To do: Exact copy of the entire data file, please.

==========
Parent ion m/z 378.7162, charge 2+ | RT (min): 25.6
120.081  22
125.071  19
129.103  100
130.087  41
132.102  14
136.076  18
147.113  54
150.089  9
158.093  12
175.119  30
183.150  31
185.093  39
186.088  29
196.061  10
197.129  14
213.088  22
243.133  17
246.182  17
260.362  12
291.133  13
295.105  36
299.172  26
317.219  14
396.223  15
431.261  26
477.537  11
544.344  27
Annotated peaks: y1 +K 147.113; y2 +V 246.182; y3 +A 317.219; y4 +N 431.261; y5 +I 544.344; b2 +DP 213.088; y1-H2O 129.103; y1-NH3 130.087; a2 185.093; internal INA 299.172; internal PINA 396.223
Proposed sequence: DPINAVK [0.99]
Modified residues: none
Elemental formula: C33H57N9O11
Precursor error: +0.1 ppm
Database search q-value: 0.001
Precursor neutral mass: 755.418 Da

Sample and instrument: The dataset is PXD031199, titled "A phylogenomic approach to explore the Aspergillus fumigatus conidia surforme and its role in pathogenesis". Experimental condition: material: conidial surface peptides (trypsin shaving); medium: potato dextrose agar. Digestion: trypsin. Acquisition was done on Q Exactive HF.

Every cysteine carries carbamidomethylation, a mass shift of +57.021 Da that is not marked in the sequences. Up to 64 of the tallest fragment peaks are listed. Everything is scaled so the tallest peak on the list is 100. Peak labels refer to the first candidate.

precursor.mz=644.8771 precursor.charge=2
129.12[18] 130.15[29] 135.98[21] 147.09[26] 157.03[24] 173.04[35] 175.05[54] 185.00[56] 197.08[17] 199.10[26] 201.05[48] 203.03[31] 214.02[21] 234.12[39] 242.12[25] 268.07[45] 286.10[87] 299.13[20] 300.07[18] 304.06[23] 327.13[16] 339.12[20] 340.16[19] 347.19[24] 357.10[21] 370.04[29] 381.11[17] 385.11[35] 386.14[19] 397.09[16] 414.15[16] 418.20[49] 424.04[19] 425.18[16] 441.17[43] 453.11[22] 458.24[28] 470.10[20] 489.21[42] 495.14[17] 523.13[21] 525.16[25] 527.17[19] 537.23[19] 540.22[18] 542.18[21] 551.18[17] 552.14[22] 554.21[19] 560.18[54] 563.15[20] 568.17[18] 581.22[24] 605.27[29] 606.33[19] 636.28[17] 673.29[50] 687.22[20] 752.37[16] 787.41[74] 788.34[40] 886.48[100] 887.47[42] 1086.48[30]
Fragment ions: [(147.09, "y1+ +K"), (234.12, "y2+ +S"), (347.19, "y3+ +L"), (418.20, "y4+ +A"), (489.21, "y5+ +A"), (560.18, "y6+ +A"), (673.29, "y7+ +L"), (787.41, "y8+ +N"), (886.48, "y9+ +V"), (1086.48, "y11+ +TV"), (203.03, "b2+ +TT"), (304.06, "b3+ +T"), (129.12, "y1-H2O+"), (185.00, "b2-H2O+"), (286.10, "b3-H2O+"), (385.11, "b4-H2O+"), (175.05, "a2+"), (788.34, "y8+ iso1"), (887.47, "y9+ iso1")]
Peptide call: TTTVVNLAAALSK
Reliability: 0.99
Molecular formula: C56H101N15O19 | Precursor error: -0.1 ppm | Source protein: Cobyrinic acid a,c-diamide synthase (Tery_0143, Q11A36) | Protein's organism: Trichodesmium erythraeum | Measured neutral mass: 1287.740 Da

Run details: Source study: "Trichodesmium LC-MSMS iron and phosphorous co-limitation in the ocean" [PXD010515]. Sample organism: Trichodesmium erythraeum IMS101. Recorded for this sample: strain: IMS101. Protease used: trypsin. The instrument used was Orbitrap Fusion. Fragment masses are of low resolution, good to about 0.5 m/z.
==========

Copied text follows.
Parent ion m/z 378.7162, charge 2+ | RT (min): 25.6
120.081  22
125.071  19
129.103  100
130.087  41
132.102  14
136.076  18
147.113  54
150.089  9
158.093  12
175.119  30
183.150  31
185.093  39
186.088  29
196.061  10
197.129  14
213.088  22
243.133  17
246.182  17
260.362  12
291.133  13
295.105  36
299.172  26
317.219  14
396.223  15
431.261  26
477.537  11
544.344  27
Annotated peaks: y1 +K 147.113; y2 +V 246.182; y3 +A 317.219; y4 +N 431.261; y5 +I 544.344; b2 +DP 213.088; y1-H2O 129.103; y1-NH3 130.087; a2 185.093; internal INA 299.172; internal PINA 396.223
Proposed sequence: DPINAVK [0.99]
Modified residues: none
Elemental formula: C33H57N9O11
Precursor error: +0.1 ppm
Database search q-value: 0.001
Precursor neutral mass: 755.418 Da

Sample and instrument: The dataset is PXD031199, titled "A phylogenomic approach to explore the Aspergillus fumigatus conidia surforme and its role in pathogenesis". Experimental condition: material: conidial surface peptides (trypsin shaving); medium: potato dextrose agar. Digestion: trypsin. Acquisition was done on Q Exactive HF.

Every cysteine carries carbamidomethylation, a mass shift of +57.021 Da that is not marked in the sequences. Up to 64 of the tallest fragment peaks are listed. Everything is scaled so the tallest peak on the list is 100. Peak labels refer to the first candidate.

precursor.mz=644.8771 precursor.charge=2
129.12[18] 130.15[29] 135.98[21] 147.09[26] 157.03[24] 173.04[35] 175.05[54] 185.00[56] 197.08[17] 199.10[26] 201.05[48] 203.03[31] 214.02[21] 234.12[39] 242.12[25] 268.07[45] 286.10[87] 299.13[20] 300.07[18] 304.06[23] 327.13[16] 339.12[20] 340.16[19] 347.19[24] 357.10[21] 370.04[29] 381.11[17] 385.11[35] 386.14[19] 397.09[16] 414.15[16] 418.20[49] 424.04[19] 425.18[16] 441.17[43] 453.11[22] 458.24[28] 470.10[20] 489.21[42] 495.14[17] 523.13[21] 525.16[25] 527.17[19] 537.23[19] 540.22[18] 542.18[21] 551.18[17] 552.14[22] 554.21[19] 560.18[54] 563.15[20] 568.17[18] 581.22[24] 605.27[29] 606.33[19] 636.28[17] 673.29[50] 687.22[20] 752.37[16] 787.41[74] 788.34[40] 886.48[100] 887.47[42] 1086.48[30]
Fragment ions: [(147.09, "y1+ +K"), (234.12, "y2+ +S"), (347.19, "y3+ +L"), (418.20, "y4+ +A"), (489.21, "y5+ +A"), (560.18, "y6+ +A"), (673.29, "y7+ +L"), (787.41, "y8+ +N"), (886.48, "y9+ +V"), (1086.48, "y11+ +TV"), (203.03, "b2+ +TT"), (304.06, "b3+ +T"), (129.12, "y1-H2O+"), (185.00, "b2-H2O+"), (286.10, "b3-H2O+"), (385.11, "b4-H2O+"), (175.05, "a2+"), (788.34, "y8+ iso1"), (887.47, "y9+ iso1")]
Peptide call: TTTVVNLAAALSK
Reliability: 0.99
Molecular formula: C56H101N15O19 | Precursor error: -0.1 ppm | Source protein: Cobyrinic acid a,c-diamide synthase (Tery_0143, Q11A36) | Protein's organism: Trichodesmium erythraeum | Measured neutral mass: 1287.740 Da

Run details: Source study: "Trichodesmium LC-MSMS iron and phosphorous co-limitation in the ocean" [PXD010515]. Sample organism: Trichodesmium erythraeum IMS101. Recorded for this sample: strain: IMS101. Protease used: trypsin. The instrument used was Orbitrap Fusion. Fragment masses are of low resolution, good to about 0.5 m/z.